I have an image in my mind of an unknown film or tv programme I saw when I was a child. I think it was set in the mid-West and the mother or grandmother of the family set a place at table for the ‘unexpected guest’. (I also have a gut-wrenching feeling it could have been ‘The Waltons’ or ‘Little House on the Prairie’, but I remember it being something less formulaic.) It was possibly quite a sentimental film, where a family member or friend returned from a long absence. The woman knew he was coming back – either because it had been a date set much earlier, even a year or years in advance, or just that feeling of intuitive expectation. If anyone knows what film that was, let me know.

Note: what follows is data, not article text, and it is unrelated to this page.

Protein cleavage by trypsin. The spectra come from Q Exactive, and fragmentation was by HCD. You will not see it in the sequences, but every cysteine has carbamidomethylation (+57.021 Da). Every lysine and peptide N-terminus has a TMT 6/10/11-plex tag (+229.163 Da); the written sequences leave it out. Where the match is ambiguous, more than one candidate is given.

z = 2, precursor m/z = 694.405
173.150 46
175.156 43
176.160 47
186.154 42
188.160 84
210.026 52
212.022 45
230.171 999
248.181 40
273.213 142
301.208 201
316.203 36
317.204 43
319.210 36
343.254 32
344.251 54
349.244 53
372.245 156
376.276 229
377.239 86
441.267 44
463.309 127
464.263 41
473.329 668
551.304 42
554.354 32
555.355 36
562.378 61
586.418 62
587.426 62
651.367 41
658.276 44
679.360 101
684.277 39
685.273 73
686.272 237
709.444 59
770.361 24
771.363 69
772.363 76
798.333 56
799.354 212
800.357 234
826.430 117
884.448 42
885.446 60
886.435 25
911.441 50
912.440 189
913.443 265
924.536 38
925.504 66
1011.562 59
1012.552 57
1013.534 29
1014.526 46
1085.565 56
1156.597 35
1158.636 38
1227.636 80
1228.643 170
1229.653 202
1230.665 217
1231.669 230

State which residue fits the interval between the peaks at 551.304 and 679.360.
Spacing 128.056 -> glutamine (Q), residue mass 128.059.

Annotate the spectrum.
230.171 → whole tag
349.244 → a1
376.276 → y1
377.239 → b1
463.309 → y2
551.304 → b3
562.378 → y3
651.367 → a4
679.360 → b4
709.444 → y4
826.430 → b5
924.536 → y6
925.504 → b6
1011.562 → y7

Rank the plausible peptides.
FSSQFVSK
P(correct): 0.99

This image has stayed with me and I’ve always been interested in the tradition of the ‘unexpected guest’. It has its roots in at least two very different cultures.
In Poland there is a tradition called Wigilia which takes place on Christmas Eve. Preparations for the meal include laying a place for ‘wandering travellers’. A lighted candle in the window symbolises the hope that the Godchild, in the form of a stranger, may come to share the Wigilia. This belief stems from the ancient Polish adage, “A guest in the home is God in the home.” Zofia Kossak, a renowned Polish writer, has explained, “Whoever arrives at a Polish home on this holy evening, will occupy this place and will be received as a brother.’ The empty seat at the table is also there as a remembrance of family and friends who have died but live on in memory. Apparently the patriotic duty to remember people who are in exile or far from home originates here. It seems that the first casualties of French soldiers from Napoleon’s failed winter attack on Russia retreated to many of these open seats two centuries ago as unexpected guests.